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The Intellectual Life of Edmund Burke

The Intellectual Life of Edmund Burke

From the Sublime and Beautiful to American Independence

David Bromwich

ISBN 9780674729704

Publication date: 05/06/2014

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David Bromwich’s portrait of statesman Edmund Burke (1730–1797) is the first biography to attend to the complexity of Burke’s thought as it emerges in both the major writings and private correspondence. The public and private writings cannot be easily dissociated, nor should they be. For Burke—a thinker, writer, and politician—the principles of politics were merely those of morality enlarged. Bromwich reads Burke’s career as an imperfect attempt to organize an honorable life in the dense medium he knew politics to be.

This intellectual biography examines the first three decades of Burke’s professional life. His protest against the cruelties of English society and his criticism of all unchecked power laid the groundwork for his later attacks on abuses of government in India, Ireland, and France. Bromwich allows us to see the youthful skeptic, wary of a social contract based on “nature”; the theorist of love and fear in relation to “the sublime and beautiful”; the advocate of civil liberty, even in the face of civil disorder; the architect of economic reform; and the agitator for peace with America. However multiple and various Burke’s campaigns, a single-mindedness of commitment always drove him.

Burke is commonly seen as the father of modern conservatism. Bromwich reveals the matter to be far more subtle and interesting. Burke was a defender of the rights of disfranchised minorities and an opponent of militarism. His politics diverge from those of any modern party, but all parties would be wiser for acquaintance with his writing and thoughts.


  • The Burke David Bromwich presents in his new book The Intellectual Life of Edmund Burke is certainly a formidable figure, but one who resists recruitment for twenty-first-century causes. It is his elusiveness that makes him a live presence; he was a traditionalist and a progressive, an enlightened critic of Enlightenment run amok, a secular thinker who insisted on the indispensability of religious faith. He thought it pointless to insist on rights whose enforcement would bring disaster, as when British governments asserted their right to tax the colonies and brought on a revolutionary war; and yet he had no doubt about the reality of rights. Burke was an eighteenth-century Whig, not a twenty-first-century liberal or conservative, but both of the latter can engage with him with advantage. David Bromwich has been thinking about him for more than a quarter of a century, and by now has an unrivaled sensitivity to the workings of his mind; like Burke, Bromwich is a formidable critic, ranging over politics, literature, higher education, and much else, and on every page of Edmund Burke, one can feel him responding to Burke across the whole range of Burke’s interests as if he was in the room with him… [Bromwich’s] focus on the first three decades of Burke’s life as a thinker, writer, and political actor yields riches… We shall have to wait for the second volume of this engrossing account to see how David Bromwich handles the Burke who responded so differently to the second great revolution of the late eighteenth century. His penetrating first volume makes us impatient to see what he will say.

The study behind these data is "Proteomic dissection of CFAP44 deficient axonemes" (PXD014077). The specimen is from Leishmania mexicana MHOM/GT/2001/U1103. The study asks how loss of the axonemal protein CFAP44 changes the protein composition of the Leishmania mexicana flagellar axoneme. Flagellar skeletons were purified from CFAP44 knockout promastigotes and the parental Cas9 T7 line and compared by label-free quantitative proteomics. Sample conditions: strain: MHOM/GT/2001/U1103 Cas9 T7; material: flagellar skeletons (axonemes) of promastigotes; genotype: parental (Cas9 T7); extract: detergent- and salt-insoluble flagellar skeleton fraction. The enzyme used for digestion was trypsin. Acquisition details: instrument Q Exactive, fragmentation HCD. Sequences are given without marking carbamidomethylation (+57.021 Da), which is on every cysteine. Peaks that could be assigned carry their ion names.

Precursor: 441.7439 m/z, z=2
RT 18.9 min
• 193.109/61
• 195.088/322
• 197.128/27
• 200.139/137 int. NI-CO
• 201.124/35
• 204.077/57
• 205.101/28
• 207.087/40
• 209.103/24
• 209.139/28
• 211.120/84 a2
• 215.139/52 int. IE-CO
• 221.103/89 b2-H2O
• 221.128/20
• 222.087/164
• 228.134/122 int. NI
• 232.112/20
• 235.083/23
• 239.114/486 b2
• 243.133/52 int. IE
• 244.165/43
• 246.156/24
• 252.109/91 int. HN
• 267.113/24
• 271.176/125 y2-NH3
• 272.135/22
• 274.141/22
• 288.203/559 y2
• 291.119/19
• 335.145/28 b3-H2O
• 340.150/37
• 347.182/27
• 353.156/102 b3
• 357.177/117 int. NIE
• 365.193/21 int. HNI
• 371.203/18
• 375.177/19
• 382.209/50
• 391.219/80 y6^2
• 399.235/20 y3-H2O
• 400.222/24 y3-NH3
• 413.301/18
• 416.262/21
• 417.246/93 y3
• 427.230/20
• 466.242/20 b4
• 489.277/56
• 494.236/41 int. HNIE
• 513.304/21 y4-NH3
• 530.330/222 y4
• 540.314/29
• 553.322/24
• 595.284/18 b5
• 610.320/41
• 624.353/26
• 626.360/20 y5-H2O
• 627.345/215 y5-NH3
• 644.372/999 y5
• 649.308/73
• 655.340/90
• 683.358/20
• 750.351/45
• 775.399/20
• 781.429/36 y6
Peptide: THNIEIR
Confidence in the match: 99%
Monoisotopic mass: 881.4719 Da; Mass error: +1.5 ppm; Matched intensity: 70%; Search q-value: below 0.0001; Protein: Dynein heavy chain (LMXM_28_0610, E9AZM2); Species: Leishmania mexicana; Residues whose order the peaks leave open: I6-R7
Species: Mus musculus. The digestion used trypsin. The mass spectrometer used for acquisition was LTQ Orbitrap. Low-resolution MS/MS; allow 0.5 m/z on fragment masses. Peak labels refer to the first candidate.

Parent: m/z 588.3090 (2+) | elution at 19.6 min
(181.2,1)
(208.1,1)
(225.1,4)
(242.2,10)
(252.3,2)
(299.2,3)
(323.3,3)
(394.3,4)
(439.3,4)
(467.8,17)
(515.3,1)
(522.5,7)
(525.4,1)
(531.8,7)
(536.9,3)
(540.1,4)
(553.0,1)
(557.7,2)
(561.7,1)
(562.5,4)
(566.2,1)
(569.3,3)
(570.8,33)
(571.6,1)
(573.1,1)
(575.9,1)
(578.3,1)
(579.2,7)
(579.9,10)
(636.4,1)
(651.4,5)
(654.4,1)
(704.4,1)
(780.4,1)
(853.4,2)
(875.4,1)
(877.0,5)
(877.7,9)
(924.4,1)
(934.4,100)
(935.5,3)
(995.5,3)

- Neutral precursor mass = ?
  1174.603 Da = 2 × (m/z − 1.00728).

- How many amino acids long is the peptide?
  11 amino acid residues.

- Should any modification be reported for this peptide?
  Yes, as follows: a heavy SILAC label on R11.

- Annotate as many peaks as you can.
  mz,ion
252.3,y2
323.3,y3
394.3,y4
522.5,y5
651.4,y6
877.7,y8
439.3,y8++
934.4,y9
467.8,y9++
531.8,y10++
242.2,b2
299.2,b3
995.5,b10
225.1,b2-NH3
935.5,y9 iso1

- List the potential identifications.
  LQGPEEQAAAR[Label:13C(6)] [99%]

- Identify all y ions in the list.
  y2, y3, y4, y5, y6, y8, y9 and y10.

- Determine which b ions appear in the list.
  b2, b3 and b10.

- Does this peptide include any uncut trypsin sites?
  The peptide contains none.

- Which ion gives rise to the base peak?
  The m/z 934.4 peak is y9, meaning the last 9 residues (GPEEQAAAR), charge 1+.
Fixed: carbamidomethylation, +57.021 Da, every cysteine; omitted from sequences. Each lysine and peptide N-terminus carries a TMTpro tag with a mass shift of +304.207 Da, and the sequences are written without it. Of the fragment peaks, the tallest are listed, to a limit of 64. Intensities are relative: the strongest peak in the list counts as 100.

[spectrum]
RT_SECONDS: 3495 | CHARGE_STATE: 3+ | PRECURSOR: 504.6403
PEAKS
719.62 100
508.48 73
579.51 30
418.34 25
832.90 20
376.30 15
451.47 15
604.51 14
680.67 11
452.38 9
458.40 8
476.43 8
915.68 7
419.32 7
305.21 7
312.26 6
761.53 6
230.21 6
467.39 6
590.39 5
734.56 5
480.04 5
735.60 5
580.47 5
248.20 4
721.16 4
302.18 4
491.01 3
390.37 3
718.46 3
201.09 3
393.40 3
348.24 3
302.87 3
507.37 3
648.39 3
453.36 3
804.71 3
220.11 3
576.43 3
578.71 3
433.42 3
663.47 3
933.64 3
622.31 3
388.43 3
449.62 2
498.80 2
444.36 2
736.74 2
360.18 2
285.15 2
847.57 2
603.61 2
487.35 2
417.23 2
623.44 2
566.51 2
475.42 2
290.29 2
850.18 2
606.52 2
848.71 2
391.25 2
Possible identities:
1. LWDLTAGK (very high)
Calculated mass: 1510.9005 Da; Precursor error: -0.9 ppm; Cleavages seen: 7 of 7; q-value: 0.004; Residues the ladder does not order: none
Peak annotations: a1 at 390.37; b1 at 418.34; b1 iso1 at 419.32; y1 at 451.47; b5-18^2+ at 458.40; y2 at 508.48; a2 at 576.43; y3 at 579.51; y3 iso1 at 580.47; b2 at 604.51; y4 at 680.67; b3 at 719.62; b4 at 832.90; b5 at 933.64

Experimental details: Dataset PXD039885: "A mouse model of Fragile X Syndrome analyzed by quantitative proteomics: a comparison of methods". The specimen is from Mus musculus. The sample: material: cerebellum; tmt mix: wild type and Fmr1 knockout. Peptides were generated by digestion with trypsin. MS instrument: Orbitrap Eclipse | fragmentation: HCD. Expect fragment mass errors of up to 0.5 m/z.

—Alan Ryan, New York Review of Books


  • David Bromwich is Sterling Professor of English at Yale University.

Book Details

  • 512 pages
  • 6-1/8 x 9-1/4 inches
  • Belknap Press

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